What’s the purpose of the student data you want to share? What story are you trying to tell? Could you create fake data to tell the same story? And when I say false data, I mean it. When I made up that other data, I just plugged in random stuff, which was kind of fun. I didn’t think about a specific student and then fictionalize them. Nope- then it isn’t made up. I just plugged in random information into a sheet. 

Five

WIPS- The New WWJD

Maybe you didn’t go to Catholic school in the late 90s, but WWJD was all the rage. It stands for What Would Jesus Do, and it was everywhere. Guaranteed, I had at least a bookmark and a bracelet with this saying on it. We joked about it all the time, and it came rushing back to me just now! #yourewelcome I might be the only person who finds this funny or remembers it, but number five in this blog post is cracking me up!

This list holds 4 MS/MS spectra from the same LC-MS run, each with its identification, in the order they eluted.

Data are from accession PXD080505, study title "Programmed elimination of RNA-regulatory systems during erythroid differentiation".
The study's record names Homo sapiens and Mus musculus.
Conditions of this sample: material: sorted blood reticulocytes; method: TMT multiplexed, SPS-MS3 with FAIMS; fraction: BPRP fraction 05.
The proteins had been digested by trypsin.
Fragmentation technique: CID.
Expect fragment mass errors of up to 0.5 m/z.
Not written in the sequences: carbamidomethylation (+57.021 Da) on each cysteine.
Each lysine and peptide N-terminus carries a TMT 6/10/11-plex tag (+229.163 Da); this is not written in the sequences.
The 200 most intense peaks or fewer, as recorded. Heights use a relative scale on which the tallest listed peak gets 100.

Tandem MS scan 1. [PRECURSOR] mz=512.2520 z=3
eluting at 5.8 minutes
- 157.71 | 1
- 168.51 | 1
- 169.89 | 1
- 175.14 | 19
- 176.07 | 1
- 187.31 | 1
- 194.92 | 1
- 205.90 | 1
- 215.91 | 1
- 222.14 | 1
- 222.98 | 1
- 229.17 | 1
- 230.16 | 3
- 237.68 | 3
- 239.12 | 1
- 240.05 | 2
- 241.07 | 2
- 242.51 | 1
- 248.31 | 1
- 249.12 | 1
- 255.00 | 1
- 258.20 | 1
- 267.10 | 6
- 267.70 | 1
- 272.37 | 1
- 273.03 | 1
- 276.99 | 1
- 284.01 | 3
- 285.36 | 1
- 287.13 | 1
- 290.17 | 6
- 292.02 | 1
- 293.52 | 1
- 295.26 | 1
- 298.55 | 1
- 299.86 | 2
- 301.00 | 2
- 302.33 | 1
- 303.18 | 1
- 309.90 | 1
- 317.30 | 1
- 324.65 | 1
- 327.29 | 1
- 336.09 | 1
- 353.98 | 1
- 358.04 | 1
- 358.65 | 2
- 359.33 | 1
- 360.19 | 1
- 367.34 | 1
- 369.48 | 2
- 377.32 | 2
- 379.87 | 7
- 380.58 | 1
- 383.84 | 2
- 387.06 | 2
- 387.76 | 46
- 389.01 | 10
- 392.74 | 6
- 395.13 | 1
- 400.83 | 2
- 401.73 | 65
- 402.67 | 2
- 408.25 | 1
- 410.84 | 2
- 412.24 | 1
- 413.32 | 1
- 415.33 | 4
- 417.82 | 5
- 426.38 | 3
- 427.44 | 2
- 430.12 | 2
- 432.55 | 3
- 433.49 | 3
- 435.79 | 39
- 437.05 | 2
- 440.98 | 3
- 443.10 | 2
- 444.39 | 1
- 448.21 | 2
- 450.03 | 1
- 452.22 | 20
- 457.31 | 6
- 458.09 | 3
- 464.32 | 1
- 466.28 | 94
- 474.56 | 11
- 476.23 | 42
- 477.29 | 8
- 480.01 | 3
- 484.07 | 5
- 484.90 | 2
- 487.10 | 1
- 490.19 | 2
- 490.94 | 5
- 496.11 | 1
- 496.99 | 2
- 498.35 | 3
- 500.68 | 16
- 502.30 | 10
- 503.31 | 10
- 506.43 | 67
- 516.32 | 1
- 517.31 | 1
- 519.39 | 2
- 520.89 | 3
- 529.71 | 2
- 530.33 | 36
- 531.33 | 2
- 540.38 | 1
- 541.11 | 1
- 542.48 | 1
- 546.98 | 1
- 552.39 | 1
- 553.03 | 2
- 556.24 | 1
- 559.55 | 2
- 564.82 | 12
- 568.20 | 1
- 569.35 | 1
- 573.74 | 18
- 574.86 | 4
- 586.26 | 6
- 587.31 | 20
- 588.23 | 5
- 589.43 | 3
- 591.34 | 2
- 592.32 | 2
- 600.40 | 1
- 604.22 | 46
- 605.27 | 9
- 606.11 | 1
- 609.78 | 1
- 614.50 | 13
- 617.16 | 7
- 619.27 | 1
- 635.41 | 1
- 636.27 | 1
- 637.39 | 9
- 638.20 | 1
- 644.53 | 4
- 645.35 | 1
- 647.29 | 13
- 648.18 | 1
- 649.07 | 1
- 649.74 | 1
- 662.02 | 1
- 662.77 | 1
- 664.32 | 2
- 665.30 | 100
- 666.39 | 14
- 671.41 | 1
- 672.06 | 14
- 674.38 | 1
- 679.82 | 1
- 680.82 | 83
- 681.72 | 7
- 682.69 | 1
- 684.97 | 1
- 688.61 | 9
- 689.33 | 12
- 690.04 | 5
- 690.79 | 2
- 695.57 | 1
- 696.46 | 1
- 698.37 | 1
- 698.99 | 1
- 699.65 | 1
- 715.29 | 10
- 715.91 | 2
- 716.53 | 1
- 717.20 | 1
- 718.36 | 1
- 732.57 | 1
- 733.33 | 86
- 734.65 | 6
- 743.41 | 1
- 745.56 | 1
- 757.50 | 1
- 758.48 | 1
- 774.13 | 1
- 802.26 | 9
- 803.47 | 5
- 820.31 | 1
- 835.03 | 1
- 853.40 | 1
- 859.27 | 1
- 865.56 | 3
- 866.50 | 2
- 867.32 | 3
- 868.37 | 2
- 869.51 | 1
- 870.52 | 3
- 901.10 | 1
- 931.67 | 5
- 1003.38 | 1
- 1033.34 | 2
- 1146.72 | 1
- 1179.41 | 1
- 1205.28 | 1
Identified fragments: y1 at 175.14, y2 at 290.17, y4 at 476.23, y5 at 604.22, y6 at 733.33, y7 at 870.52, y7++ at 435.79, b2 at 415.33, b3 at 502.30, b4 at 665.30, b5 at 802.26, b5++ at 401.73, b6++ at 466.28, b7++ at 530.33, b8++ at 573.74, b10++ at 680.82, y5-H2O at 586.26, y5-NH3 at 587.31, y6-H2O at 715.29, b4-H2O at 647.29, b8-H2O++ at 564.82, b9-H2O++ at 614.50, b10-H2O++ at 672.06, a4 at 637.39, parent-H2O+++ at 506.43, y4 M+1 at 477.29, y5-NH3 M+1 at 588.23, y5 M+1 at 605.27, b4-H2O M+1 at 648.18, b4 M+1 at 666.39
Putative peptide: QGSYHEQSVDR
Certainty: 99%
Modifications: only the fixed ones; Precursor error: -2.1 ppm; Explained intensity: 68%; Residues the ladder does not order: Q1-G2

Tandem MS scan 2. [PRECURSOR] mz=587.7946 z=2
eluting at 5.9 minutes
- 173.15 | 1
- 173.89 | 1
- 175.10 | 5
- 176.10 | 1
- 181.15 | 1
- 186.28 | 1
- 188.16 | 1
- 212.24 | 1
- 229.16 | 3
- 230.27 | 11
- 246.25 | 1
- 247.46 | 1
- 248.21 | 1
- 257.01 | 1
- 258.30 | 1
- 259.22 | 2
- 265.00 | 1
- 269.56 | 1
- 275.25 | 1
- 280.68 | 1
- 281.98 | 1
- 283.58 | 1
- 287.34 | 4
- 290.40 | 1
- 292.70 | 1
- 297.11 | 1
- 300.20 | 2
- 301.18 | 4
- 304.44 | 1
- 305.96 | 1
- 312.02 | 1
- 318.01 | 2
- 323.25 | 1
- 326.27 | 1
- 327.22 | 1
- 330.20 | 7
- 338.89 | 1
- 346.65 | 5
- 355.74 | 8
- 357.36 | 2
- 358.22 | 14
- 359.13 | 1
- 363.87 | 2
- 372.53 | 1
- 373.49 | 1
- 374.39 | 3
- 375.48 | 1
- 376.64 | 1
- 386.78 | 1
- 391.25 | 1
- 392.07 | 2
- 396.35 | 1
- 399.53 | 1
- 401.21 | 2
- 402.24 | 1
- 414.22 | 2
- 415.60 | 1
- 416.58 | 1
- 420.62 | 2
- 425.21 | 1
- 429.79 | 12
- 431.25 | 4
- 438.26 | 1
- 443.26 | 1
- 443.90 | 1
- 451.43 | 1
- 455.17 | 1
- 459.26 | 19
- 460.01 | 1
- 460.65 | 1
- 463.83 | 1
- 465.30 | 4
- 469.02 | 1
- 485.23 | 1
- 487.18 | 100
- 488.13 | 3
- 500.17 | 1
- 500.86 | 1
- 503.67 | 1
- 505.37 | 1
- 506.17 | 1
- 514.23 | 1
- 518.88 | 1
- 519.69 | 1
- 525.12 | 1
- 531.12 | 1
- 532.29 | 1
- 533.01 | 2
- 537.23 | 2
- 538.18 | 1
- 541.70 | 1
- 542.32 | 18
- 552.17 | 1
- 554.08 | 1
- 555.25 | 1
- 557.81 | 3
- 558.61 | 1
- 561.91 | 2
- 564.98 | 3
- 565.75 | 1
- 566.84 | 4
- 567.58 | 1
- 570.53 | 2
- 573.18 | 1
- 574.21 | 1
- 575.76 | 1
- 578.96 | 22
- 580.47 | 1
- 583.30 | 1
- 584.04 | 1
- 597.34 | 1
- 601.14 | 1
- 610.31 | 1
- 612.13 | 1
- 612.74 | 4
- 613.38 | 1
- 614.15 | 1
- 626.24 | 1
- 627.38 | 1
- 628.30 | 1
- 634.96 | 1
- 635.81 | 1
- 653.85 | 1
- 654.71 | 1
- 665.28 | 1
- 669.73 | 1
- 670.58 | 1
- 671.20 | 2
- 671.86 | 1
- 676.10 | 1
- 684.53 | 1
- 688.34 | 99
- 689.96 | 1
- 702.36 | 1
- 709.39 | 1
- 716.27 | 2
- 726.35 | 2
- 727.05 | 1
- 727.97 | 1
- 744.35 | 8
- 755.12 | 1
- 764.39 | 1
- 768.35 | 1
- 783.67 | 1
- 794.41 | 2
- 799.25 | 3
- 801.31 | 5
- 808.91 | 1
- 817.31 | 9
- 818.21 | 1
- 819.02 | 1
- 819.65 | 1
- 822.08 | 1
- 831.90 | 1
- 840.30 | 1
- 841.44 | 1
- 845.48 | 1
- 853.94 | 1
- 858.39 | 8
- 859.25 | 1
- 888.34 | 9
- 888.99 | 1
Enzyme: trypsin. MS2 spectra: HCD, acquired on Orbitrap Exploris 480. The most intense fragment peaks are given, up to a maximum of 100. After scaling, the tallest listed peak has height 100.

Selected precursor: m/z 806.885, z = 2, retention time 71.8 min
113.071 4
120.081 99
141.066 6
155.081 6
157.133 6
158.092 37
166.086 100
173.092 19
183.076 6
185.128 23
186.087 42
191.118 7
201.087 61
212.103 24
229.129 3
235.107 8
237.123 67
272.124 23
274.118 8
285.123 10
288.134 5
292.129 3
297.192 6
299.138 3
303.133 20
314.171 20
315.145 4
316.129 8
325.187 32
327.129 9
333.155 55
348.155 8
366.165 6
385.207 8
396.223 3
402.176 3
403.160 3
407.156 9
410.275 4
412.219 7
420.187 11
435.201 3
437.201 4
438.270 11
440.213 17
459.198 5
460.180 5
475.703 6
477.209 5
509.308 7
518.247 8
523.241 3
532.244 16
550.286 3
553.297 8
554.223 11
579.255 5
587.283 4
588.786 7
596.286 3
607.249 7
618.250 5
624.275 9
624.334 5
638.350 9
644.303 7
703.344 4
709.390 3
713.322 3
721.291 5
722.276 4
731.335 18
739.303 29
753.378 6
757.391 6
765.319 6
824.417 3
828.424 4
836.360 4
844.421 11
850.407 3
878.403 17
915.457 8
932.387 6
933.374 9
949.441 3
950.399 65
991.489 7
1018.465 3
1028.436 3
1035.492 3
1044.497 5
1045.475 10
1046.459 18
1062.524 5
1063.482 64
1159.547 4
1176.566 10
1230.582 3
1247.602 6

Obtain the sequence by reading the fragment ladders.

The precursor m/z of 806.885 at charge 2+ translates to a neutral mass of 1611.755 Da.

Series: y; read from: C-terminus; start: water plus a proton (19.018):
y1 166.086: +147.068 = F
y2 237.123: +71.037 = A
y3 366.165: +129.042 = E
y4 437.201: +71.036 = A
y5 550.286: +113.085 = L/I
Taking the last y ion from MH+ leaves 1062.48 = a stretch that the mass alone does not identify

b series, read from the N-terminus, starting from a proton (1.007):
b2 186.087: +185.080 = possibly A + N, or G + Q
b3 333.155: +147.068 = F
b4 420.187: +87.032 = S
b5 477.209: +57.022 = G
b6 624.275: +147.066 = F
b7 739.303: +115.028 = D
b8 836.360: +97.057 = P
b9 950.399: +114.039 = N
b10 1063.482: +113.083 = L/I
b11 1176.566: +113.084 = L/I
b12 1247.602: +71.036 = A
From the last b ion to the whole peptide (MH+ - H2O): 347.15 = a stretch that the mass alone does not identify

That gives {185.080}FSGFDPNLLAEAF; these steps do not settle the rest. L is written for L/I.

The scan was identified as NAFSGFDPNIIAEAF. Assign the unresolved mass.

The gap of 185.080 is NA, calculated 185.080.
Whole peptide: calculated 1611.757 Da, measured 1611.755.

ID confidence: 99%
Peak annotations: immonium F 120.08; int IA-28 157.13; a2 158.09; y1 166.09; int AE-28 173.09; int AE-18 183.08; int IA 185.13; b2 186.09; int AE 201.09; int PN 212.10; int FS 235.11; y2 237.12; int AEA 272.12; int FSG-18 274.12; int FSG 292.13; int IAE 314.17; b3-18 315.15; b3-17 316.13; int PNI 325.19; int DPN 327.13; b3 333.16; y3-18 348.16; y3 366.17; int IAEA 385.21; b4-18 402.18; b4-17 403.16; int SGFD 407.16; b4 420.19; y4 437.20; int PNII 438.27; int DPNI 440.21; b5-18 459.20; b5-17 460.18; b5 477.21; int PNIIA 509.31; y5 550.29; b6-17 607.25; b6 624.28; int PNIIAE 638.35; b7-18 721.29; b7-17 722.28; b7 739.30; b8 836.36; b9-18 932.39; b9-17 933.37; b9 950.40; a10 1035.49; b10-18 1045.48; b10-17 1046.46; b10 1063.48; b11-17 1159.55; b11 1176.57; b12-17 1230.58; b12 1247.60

So I lived my 5th-grade life following the WWJD motto, and now I follow the WIPS motto. WIPS stands for What If Parents See. I don’t know how much some teachers disclose about their online life to their actual students’ parents. But I think this motto benefits all. I always operate under the assumption that everyone I know will see everything I post. So, if you don’t want people to see it, don’t post it. This motto can save you a world of problems.